I’ve learned to cope with the life God has handed me, but that isn’t enough. I’m not willing to sit passively and feel sorry for my lack of a working arm, I’m going to fight for all I’m worth to keep my independence and learn to overcome the things life hands me with a positive attitude.

That brand new pair of boots in my closet, the ones I can’t tie? They are the same kind of boot I wore on a leadership survival type week out in Wyoming (the original pair had a stitching defect that resulted in large blisters, this pair is identical, but brand-new and defect-free). During that week, I did things I never thought possible. The week was called Niko, which is Greek for overcome, because of the many things we overcame during the week. I believe God allowed me to get that identical pair of boots as my new “Niko boots” because I’m going to continue to learn to overcome.

I still feel a longing for certain things I can’t do with one hand. The thing I long to do more than anything is curl up on my left side, how I used to sleep and sleep one, long peaceful night. At the same time, I can feel I’ve accomplished something, I’ve learned to overcome, I’ve learned to Niko my one-handed life, and that isn’t something to regret, but something to be proud of!

A Complex Explanation

Two months ago, I had never heard of Complex Regional Pain Syndrome (CRPS), but those four letters have changed my life. It is amazing how a few words from a doctor can make such a significant change in your life. Just as I had not heard of CRPS, I cannot assume you have, though there are more than 1.2 million people in the United States alone who are suffering with this disease formerly known as Reflex Sympathetic Dystrophy (RSD).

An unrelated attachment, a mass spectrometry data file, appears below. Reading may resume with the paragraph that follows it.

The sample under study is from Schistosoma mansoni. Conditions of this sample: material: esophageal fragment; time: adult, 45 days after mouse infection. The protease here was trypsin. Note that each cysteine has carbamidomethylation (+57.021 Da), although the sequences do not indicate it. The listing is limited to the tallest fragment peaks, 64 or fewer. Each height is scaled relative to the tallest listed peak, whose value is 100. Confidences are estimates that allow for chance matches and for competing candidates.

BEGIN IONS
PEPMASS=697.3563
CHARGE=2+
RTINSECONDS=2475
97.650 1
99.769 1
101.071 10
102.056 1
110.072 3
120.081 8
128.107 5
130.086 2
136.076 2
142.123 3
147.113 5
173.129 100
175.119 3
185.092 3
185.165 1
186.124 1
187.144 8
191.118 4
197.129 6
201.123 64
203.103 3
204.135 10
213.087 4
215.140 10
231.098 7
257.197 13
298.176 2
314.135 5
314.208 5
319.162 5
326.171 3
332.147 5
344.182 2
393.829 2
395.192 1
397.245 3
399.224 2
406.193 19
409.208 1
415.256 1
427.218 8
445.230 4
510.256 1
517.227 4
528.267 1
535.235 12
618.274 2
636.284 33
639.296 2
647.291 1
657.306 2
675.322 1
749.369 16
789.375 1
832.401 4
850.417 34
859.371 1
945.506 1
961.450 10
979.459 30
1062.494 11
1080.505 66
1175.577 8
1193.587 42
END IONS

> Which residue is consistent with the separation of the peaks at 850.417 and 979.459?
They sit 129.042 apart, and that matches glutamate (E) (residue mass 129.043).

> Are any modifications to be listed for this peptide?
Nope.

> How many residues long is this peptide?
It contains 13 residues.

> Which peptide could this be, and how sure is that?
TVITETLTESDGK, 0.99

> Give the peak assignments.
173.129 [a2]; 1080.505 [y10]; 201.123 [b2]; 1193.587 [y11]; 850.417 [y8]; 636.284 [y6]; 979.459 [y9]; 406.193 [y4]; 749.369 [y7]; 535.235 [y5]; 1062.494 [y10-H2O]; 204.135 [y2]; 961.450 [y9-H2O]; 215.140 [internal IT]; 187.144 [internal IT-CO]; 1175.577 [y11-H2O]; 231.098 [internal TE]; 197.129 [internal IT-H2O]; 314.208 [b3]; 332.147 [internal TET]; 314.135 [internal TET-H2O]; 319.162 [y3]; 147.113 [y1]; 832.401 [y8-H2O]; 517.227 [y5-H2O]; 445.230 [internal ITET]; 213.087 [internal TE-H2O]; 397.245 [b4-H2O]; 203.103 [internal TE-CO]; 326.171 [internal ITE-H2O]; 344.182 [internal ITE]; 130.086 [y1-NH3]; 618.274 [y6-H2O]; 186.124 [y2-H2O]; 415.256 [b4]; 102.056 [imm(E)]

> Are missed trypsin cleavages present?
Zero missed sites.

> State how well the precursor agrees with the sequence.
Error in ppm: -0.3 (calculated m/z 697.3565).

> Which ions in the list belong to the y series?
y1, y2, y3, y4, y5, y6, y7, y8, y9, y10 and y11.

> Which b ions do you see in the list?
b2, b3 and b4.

I’m writing about my CRPS not because I want to scare you by letting you know a little of the pain I’m in, but because I want to spread awareness. In spite of the fact that CRPS is fairly common, it isn’t well known, even in the medical community. Many doctors have not heard of CRPS before, which can be tragic for those who get it because treating it early can prevent worsening, spreading, and possibly put it into remission.

So, what is it? CRPS is a nerve disorder that causes severe chronic pain. Its name is actually pretty self-explanatory, if you look at each of the words in its name (some of this information is from the RSDSA web site).

Complex